It’s always exciting when the exoplanets rise to the fore of the national discourse.
This morning’s New York Times has a very interesting article about the Kepler Mission’s proprietary data policy. In April, NASA granted the Kepler team an additional window, through February 2011, in which photometry for 400 particularly interesting stars is to be kept out of the public domain.
The article contains all the elements of exoplanetary intrigue that foreshadow traffic spikes for oklo.org in the months ahead. From the P.I., Bill Borucki:
“If I sent you 0’s and 1’s it would be useless… If we say ‘Yes, they are small planets — you can be sure they are.'”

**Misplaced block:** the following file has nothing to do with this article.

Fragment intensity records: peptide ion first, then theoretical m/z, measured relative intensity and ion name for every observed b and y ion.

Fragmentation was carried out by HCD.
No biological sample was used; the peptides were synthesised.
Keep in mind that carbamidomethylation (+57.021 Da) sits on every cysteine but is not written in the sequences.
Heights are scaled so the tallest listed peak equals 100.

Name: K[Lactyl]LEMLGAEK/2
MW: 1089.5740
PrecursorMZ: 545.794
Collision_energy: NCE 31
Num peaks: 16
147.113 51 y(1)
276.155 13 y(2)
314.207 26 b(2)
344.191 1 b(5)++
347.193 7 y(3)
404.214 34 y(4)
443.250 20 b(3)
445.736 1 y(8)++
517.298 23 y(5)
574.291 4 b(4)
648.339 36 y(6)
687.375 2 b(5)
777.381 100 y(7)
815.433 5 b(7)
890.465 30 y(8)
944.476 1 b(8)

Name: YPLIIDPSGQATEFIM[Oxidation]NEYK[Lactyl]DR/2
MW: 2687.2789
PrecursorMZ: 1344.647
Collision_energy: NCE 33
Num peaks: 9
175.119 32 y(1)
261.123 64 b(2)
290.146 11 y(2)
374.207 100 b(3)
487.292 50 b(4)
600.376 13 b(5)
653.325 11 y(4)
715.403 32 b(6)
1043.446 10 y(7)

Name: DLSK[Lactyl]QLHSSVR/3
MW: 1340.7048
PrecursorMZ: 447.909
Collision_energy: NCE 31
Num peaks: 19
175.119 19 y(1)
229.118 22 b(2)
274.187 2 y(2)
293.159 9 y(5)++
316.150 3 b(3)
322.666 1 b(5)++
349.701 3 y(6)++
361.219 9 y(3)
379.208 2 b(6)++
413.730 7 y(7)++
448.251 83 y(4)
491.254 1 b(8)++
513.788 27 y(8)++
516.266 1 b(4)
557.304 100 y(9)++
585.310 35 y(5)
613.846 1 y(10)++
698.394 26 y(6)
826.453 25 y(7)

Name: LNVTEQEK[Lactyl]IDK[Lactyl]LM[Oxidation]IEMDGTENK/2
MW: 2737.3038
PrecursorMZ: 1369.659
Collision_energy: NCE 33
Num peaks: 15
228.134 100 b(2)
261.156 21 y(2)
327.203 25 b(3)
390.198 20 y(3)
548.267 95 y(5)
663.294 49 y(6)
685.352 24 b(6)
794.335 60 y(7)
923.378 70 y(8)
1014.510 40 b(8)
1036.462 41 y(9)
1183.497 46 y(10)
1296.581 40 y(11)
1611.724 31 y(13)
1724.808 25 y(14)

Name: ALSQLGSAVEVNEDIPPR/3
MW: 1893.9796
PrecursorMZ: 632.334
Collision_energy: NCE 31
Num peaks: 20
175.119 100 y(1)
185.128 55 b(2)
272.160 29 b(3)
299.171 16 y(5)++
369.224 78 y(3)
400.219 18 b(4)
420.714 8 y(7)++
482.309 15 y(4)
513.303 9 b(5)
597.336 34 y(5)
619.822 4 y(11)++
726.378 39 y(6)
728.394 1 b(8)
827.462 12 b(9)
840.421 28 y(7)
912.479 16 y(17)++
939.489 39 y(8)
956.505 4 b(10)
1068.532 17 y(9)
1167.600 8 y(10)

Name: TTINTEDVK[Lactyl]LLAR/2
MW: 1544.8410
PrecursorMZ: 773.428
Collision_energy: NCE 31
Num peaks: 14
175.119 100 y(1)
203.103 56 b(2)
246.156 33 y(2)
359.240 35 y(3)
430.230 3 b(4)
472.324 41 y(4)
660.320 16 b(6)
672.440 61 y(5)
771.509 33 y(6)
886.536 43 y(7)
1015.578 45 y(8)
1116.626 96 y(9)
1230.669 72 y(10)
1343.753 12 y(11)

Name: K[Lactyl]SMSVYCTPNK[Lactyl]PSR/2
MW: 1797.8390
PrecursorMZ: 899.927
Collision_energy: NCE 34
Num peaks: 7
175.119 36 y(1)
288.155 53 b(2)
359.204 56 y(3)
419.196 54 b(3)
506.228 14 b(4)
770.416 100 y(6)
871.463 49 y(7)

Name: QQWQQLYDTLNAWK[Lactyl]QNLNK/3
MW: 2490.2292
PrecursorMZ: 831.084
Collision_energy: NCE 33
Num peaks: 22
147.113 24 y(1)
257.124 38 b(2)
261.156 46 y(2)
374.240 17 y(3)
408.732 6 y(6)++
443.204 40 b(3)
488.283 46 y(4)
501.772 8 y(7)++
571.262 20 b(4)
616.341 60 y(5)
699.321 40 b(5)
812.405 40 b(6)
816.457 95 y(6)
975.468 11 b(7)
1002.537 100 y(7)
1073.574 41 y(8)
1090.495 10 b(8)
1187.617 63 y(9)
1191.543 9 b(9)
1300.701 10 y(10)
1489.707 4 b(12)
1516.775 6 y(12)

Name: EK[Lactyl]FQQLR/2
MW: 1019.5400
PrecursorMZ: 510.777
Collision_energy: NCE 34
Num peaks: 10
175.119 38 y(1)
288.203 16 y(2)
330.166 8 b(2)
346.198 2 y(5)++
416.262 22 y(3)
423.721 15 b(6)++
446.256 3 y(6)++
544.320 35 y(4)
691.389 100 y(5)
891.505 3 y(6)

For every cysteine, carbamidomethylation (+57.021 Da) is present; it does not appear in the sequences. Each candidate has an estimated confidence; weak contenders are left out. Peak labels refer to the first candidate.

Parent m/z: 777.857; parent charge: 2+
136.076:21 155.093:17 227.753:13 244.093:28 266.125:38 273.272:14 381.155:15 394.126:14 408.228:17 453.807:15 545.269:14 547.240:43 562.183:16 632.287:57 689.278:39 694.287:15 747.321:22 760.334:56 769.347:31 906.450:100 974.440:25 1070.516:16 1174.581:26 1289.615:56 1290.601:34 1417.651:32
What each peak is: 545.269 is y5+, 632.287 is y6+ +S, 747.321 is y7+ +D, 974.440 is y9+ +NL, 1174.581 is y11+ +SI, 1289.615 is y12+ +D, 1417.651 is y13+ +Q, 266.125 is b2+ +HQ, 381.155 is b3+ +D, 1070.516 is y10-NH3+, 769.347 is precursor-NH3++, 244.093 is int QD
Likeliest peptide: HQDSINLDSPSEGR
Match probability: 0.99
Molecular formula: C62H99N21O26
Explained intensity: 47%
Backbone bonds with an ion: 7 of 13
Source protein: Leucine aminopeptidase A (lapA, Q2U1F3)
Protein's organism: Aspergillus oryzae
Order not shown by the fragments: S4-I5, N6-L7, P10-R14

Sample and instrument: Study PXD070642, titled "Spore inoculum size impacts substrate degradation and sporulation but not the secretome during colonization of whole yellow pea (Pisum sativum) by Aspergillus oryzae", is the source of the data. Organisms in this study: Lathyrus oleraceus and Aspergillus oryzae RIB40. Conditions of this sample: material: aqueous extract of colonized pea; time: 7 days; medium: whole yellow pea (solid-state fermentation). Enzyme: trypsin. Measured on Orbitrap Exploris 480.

From Ohio State’s Scott Gaudi:
“They need help,” he said, “If they were more open they would be able to get more science out…”
Delicious mention of formal non-disclosure agreements. Big-picture discussions of the meaning of data ownership in the context of federally funded research. 12,000 “suspicious dips” painstakingly distilled to 750 planetary candidates — a near-doubling, in one fell swoop, of the galactic planetary census.
And the oklo.org take? The astronomical enterprise is sometimes an excellent sandbox, a model, for understanding real-world problems. As an interested outsider, I definitely relish the challenges posed by a high-profile data set released under partial duress — a collection of both the ones and the zeroes, where the redactions can speak volumes.